Whether it’s using chopsticks, eating spicy food or scoffing chicken feet, there are a lot of common misconceptions among Chinese people when it comes to foreigners and food. Here are five I’d like to try and debunk.
1. Misconception: Foreigners do not like to eat food on the bone
Source: The Sporkful
The Truth: Most foreigners are actually very happy to eat food off the bone. Give an American some chicken wings dripping in buffalo sauce or a Brazilian some beef ribs fresh from the barbecue and they will bite your hand, as well as the meat, off.
The Exception: The difference is in the way the food is presented and eaten. If you have a chicken curry and the meat is still on the bone it can be fiddly for foreigners. If you’re eating a very bony fish it can also be hard to enjoy your meal without constantly worrying about choking.
The Anecdote: I learned this lesson the hard way. I had a short stop-off in Macau when first arriving in China. I went to the first restaurant I saw in the airport and ordered some noodles with duck - a favorite of mine at the Chinese restaurant back home. When I took my first huge bite I nearly choked on a bone. I realized I had no idea about real Chinese food.
2. Misconception: Foreigners do not to eat spicy food
The Truth: Whoever started spreading this misinformation has obviously never been to India or Mexico. And it’s not just Indians and Mexicans who love a bit of spice in their life, we all do. Yes, even the English.
The Exception: There is a middle ground between adding a bit of spice to your favorite dish and drowning it in so much chili that you struggle to taste anything else. Searching for the meat in some Hunan dishes can be like finding a needle in a haystack, while some hotpots at Sichuan restaurants offer a one-way ticket to a day spent on the toilet.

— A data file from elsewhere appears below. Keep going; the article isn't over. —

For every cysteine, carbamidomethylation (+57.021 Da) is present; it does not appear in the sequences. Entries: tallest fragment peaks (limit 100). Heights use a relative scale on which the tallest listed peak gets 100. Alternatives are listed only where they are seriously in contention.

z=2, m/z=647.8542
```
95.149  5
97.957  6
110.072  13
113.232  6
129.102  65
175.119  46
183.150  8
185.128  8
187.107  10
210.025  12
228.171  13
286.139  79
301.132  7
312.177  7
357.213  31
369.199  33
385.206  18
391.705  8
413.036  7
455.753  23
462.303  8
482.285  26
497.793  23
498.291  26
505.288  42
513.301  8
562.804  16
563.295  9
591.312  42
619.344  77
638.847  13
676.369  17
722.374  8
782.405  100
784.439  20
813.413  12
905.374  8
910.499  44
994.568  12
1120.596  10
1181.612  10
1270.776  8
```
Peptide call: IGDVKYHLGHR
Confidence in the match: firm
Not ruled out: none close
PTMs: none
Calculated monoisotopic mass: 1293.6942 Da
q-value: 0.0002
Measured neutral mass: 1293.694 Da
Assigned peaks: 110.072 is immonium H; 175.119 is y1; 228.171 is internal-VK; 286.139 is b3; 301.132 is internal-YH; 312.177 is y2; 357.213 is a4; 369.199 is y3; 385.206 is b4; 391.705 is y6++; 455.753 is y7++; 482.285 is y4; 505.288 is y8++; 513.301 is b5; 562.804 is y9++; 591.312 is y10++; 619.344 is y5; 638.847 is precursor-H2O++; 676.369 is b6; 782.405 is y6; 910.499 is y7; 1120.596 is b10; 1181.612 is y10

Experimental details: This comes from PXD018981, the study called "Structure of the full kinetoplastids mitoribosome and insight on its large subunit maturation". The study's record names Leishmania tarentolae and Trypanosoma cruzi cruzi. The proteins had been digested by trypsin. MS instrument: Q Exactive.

The Anecdote: I’ve lost track of the amount of times I’ve had to correct Chinese friends when they decide to speak for me to tell others at a meal that I don’t eat spicy food. Just because I didn’t want those dodgy looking spicy lamb skewers from the street vendor does not mean I don’t want the delicious spicy green beans at the fancy Xinjiang restaurant.
3. Misconception: Foreigners don’t know how to use chopsticks
Source: Jack Lawrence
The Truth: It is probably fair to say that most foreigners arrive in China unable to use chopsticks with optimum skill. It’s funny how being hungry motivates people to learn something new, though. Usually within a few weeks or a couple of months they can use chopsticks just fine.
The Exception: Although most foreigners eventually learn how to wield a set of chopsticks in order to stay alive, they aren’t going to be showing off their skills on China’s Got Talent anytime soon. Picking up a dumpling may be easy enough, but it’s a different matter entirely when scooping long noodles out of soup or performing the picking-up-three-peanuts party trick.
The Anecdote: I’ll never forget my first time trying to eat with chopsticks. I was so hungry after a long day of work, but everything I went for fell back into my bowl when I tried to raise it to my mouth. All the while, the whole restaurant watches on with amusement.
4. Misconception: Foreigners Do Not Drink Baijiu
Source : Wikimedia